Theresa May ‘acting like Tudor monarch’ in refusing MPs vote over Brexit


Theresa May has been accused of displaying the arrogance of a Tudor monarch over her reported intention to deny a parliamentary vote on Brexit before beginning the process of pulling the UK out of the European Union.

The prime minister is allegedly planning to prevent MPs from voting on the decision to leave the EU before article 50, the legislation that will trigger the UK’s formal exit from the bloc, is triggered.

There has been a post-referendum debate over whether the result is merely advisory, as the act that created it did not specify whether the result would be binding. Some have argued a vote should be held in parliament to ratify the result.

The Telegraph reported that May had been told by government lawyers that she did not need parliamentary approval to trigger the procedure, but it is believed that the prime minister could face legal challenges over the decision.

The vast majority of MPs – up to 480 – and most Lords have supported remaining in the EU. Some reacted with anger at the news. Owen Smith, who is challenging Jeremy Corbyn for the leadership of the Labour party, suggested May would avoid a parliamentary debate because there wasn’t sufficient support for Brexit.

Theresa May is clearly running scared from parliamentary scrutiny of her Brexit negotiations, he said. She’s looked at the numbers and she knows she might not win a vote in parliament.

She hasn’t set out what Brexit means and she doesn’t want to be held to account on vital issues such as stripping away workers’ rights and environmental safeguards.

Smith said that if he was to become the opposition leader, he would press for whatever final deal she, Boris Johnson, Liam Fox and David Davis come up with to be put to the British people, either in a second referendum or at a general election.

David Lammy, the Tottenham MP who has been campaigning for a second referendum, tweeted that the plans were a stitch-up, adding that in our democracy, parliament is sovereign and must vote ahead of any decision to Brexit.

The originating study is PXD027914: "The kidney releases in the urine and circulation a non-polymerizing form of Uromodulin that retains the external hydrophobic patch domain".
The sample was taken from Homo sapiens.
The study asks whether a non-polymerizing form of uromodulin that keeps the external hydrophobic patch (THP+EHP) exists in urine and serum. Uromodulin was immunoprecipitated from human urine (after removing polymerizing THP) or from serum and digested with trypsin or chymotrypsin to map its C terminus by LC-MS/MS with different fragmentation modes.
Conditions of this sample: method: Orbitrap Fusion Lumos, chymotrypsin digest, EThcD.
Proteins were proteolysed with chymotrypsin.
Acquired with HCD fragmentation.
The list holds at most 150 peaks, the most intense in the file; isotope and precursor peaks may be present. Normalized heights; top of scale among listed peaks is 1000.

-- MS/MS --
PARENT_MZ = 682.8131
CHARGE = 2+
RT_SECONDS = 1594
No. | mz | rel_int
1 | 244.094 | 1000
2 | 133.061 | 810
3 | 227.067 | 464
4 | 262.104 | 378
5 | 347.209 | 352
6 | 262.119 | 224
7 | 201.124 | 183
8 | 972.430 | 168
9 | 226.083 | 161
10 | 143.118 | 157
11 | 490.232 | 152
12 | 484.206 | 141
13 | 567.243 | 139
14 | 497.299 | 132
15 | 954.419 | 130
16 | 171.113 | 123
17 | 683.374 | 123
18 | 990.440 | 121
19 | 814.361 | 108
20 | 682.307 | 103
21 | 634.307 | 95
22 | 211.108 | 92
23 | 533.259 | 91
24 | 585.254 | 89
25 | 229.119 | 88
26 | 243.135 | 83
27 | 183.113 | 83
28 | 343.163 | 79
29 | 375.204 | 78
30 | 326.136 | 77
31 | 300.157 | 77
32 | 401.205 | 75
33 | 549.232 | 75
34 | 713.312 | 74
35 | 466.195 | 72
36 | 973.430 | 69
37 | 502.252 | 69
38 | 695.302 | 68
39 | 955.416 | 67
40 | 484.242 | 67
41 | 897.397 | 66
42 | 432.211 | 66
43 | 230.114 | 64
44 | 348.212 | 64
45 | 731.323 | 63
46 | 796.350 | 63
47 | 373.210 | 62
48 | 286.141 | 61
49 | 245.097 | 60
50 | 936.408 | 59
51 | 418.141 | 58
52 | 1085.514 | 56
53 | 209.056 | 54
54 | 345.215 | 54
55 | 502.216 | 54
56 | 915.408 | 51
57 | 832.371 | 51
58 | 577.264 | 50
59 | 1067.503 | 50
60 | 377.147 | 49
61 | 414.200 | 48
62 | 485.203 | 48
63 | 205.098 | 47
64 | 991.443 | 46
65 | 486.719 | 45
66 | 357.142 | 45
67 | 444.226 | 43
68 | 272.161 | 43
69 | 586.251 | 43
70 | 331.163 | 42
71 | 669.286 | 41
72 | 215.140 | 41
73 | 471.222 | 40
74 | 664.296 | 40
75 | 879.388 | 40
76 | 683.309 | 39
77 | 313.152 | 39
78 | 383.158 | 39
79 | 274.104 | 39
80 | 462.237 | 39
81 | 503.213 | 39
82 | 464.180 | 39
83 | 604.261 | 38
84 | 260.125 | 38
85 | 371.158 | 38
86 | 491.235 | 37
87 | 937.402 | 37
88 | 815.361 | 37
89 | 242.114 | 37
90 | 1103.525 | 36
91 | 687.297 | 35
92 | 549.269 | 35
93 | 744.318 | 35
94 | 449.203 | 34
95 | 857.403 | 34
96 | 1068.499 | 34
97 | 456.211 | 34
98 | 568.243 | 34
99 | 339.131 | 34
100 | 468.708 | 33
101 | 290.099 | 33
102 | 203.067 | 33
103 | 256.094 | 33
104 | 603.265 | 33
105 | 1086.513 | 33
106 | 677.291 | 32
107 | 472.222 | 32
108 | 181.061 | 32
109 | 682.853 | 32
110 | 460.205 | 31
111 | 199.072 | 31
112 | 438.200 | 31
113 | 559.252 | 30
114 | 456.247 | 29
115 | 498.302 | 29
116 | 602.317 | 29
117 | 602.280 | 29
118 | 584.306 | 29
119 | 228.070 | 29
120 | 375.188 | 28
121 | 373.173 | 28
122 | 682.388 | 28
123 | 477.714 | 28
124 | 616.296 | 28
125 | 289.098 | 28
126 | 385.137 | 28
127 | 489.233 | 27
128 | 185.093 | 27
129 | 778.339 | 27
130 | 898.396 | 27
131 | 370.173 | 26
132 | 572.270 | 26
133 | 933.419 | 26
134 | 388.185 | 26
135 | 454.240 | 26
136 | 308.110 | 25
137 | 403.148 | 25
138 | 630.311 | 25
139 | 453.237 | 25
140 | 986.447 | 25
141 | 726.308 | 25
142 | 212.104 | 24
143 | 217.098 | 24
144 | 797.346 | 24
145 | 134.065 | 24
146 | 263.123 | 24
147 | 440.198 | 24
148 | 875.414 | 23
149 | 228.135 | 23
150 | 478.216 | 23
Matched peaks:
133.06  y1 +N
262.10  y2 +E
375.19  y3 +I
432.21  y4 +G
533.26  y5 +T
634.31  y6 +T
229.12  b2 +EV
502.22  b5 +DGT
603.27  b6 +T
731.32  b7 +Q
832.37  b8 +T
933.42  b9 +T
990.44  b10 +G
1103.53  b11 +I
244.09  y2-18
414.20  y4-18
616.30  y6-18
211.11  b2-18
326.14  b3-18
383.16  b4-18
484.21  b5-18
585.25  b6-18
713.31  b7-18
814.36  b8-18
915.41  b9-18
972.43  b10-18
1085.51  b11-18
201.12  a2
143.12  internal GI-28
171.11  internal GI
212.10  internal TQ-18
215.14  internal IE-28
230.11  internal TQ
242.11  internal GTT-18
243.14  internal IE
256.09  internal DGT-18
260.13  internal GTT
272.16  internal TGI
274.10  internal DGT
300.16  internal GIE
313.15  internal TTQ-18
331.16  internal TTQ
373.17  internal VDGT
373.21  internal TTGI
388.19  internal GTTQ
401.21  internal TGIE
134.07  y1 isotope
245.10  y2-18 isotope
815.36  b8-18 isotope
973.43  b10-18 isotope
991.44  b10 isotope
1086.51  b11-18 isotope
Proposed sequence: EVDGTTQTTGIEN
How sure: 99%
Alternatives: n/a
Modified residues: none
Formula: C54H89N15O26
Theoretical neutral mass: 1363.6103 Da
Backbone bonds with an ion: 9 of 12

Stitch up. In our democracy Parliament is sovereign and must vote ahead of any decision to Brexit

The shadow international trade secretary, Barry Gardiner, also spoke out against May’s plans. The logic of saying the prime minister can trigger article 50 without first setting out to parliament the terms and basis upon which her government seeks to negotiate – indeed, without even indicating the red lines she will seek to protect – would be to diminish parliament and assume the arrogant powers of a Tudor monarch.

Parliament cannot be sidelined from the greatest constitutional change our country has debated in 40 years, he added.

Meanwhile, Bill Cash, a Conservative MP and leading Brexit campaigner, welcomed the news about the reported legal advice. It sounds emphatic, and that’s what we want to hear, he told the Telegraph.

There are people who are threatening to try and stop Brexit. The bottom line is that there is nothing that could possibly be allowed to stand in its way. Everyone in Europe is expecting it, the decision has been taken by the British people, and that’s it. Let’s get on with it.

News Source TheGuardianNews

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